High-pressure materials science has taken off over the last couple of decades with advances in previously difficult experimental techniques and from technologies such as diamond anvils, which squeeze samples of materials between two diamonds at pressures up to millions of times greater than that at the Earth’s surface.
The field uses these extreme conditions that mirror the deep interior of planets to discover new materials, to modify the properties of known materials in potentially useful and even exotic ways, and to test their concepts about how materials work or to simulate what it is like inside the Earth.
Meanwhile, perovskite is both the most abundant mineral in the Earth’s mantle (composed of calcium titanate, CaTiO3) and the name of any material that has the same, special crystal structure as this mineral. Perovskite structures are of great interest to materials scientists due to multiple interesting properties that are important in a range of microelectronics, telecommunications and clean-energy applications.
Using advanced high-pressure techniques, Professor Changqing Jin, who leads the research team at The Institute of Physics, Chinese Academy of Sciences, also adjunct to University of Chinese Academy of Sciences(UCAS) has been fabricating many new materials with perovskite structures and novel functionality for some time. Recently his lab has been synthesizing a new type of perovskite compound, called the ‘double perovskites,’ which has twice the ‘unit cell,’ or smallest possible building block of a crystal, of regular perovskites.
The findings were published in the peer-reviewed journal Angewandte Chemie published by Wiley.
The study details how the researchers exposed their latest double perovskite, composed of yttrium, cobalt, iridium and oxygen atoms (Y2CoIrO6), to varying levels of extreme pressure, and what happened when they did so.
For most materials, an increase in pressure allows for an increase in the number of atoms that can gather immediately around a central atom in a crystal (called the coordination number.
But the new double perovskite, Y2CoIrO6, did not adhere to the traditional theories that crystal structure order tends to increase with the increase of pressure.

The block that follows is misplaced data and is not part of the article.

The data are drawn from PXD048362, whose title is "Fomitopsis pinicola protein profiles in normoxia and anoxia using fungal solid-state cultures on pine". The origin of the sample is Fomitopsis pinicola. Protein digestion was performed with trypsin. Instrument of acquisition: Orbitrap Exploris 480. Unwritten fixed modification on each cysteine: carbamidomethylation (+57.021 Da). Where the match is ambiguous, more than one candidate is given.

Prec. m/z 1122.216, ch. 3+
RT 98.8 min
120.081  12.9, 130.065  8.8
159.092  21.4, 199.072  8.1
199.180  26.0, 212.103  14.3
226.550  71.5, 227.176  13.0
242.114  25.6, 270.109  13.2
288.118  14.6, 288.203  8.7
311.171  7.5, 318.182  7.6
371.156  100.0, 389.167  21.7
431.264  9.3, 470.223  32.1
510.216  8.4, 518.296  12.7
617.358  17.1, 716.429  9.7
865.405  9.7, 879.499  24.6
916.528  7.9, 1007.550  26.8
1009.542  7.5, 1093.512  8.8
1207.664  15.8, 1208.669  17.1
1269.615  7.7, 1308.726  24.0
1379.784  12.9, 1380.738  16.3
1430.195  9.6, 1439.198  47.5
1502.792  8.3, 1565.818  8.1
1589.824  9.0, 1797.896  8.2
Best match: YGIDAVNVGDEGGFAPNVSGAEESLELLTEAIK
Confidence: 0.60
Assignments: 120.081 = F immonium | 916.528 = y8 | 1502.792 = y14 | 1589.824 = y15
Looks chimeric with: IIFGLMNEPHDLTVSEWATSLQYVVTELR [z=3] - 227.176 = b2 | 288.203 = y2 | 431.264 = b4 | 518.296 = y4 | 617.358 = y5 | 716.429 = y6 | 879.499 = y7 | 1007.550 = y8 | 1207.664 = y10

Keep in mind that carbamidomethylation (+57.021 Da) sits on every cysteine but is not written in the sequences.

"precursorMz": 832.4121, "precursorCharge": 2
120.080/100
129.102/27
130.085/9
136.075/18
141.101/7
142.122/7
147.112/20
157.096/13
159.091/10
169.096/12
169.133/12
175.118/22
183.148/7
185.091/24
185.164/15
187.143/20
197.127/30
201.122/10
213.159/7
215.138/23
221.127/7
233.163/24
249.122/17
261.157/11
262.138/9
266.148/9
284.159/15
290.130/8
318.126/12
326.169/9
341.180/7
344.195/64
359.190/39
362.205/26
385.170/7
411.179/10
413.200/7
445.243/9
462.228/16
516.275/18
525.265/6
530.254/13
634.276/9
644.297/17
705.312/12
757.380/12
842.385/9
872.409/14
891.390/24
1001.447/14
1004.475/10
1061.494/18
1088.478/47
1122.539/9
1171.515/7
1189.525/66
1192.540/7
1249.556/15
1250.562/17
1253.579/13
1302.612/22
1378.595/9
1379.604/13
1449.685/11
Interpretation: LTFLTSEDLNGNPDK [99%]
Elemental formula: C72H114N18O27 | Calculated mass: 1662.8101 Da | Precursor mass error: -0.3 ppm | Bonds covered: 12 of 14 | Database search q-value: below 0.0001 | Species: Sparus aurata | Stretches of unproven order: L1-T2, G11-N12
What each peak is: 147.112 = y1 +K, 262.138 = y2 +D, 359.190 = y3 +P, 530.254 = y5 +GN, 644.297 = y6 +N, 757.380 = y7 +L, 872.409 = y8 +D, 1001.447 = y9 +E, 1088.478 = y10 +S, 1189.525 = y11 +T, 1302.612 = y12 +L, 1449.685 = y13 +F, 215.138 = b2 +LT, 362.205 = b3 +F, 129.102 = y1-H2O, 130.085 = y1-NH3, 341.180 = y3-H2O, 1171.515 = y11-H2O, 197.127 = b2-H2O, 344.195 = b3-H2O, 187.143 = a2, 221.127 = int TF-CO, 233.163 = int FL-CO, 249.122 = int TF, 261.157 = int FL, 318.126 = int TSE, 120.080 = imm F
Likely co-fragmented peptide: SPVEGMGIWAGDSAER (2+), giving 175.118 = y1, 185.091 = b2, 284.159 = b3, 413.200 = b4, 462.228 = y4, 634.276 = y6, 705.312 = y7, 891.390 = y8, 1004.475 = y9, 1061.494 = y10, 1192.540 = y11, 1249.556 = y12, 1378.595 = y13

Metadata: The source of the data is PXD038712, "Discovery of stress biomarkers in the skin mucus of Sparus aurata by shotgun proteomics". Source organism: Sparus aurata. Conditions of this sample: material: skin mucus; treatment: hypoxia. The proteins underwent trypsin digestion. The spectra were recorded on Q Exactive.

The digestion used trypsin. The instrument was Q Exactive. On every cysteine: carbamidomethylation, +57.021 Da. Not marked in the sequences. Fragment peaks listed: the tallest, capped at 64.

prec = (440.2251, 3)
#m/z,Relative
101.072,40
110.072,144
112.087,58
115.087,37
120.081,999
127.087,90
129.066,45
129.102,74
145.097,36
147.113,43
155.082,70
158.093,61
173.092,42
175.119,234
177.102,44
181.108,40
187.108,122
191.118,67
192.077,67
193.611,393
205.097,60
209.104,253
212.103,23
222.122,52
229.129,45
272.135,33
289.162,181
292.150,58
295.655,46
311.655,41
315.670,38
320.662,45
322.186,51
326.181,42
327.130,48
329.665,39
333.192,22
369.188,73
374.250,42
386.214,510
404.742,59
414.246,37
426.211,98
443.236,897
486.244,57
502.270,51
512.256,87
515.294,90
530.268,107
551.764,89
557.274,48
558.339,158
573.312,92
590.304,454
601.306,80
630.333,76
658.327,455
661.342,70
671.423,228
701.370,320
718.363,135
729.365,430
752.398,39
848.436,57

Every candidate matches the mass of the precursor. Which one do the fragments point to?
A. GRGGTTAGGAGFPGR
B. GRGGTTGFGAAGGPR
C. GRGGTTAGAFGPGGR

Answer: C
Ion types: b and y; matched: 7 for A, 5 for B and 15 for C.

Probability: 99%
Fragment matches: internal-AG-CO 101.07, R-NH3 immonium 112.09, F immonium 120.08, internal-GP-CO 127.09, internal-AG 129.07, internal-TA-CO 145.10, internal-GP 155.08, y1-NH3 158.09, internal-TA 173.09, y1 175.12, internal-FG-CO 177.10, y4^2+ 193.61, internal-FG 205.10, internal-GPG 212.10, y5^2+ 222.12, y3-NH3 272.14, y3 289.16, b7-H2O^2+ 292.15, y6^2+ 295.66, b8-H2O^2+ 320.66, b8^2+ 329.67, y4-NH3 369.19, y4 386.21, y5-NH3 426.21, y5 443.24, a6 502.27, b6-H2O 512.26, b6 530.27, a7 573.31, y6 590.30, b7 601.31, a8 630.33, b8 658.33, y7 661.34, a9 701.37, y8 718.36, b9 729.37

Instead, when synthesized at ambient pressure, Y2CoIrO6 is highly ordered, but surprisingly when synthesized at 6 gigapascals (GPa, or roughly 60,000 times standard atmospheric pressure), while the unit cell did get smaller, now there was only partial ordering.
Then at 15 GPa, the researchers found disordering. Increasing pressure had inverted the normal order-to-disorder sequence that the researchers expected. In addition, the magnetic properties of the material changed
“Curiously, 15 GPa is also the pressure that you find at the boundary region between the upper and lower mantle deep in the Earth,” said Zheng Deng, another member of the team. “This is precisely where many perovskite materials form.”
Gaining further insight into this unexpected pressure-dependent order-disorder transition could help scientists to better understand the properties of minerals that make up the mantle and deeper interior of our planet
“This violates our intuition about chemistry at high pressures,” Deng continued. “It means we’re going to have to entirely reconsider the effects of pressure in solid-state sciences”
The discovery could permit design and synthesis of useful new materials at high pressures with attributes that would otherwise be hard to achieve under normal conditions.
Other contributors include Martha Greenblatt at the Department of Chemistry and Chemical Biology at Rutgers, the State University of New Jersey; Chang-Jong Kang, Mark Croft and Gabriel Kotliar from the Department of Physics and Astronomy at Rutgers at the State University of New Jersey.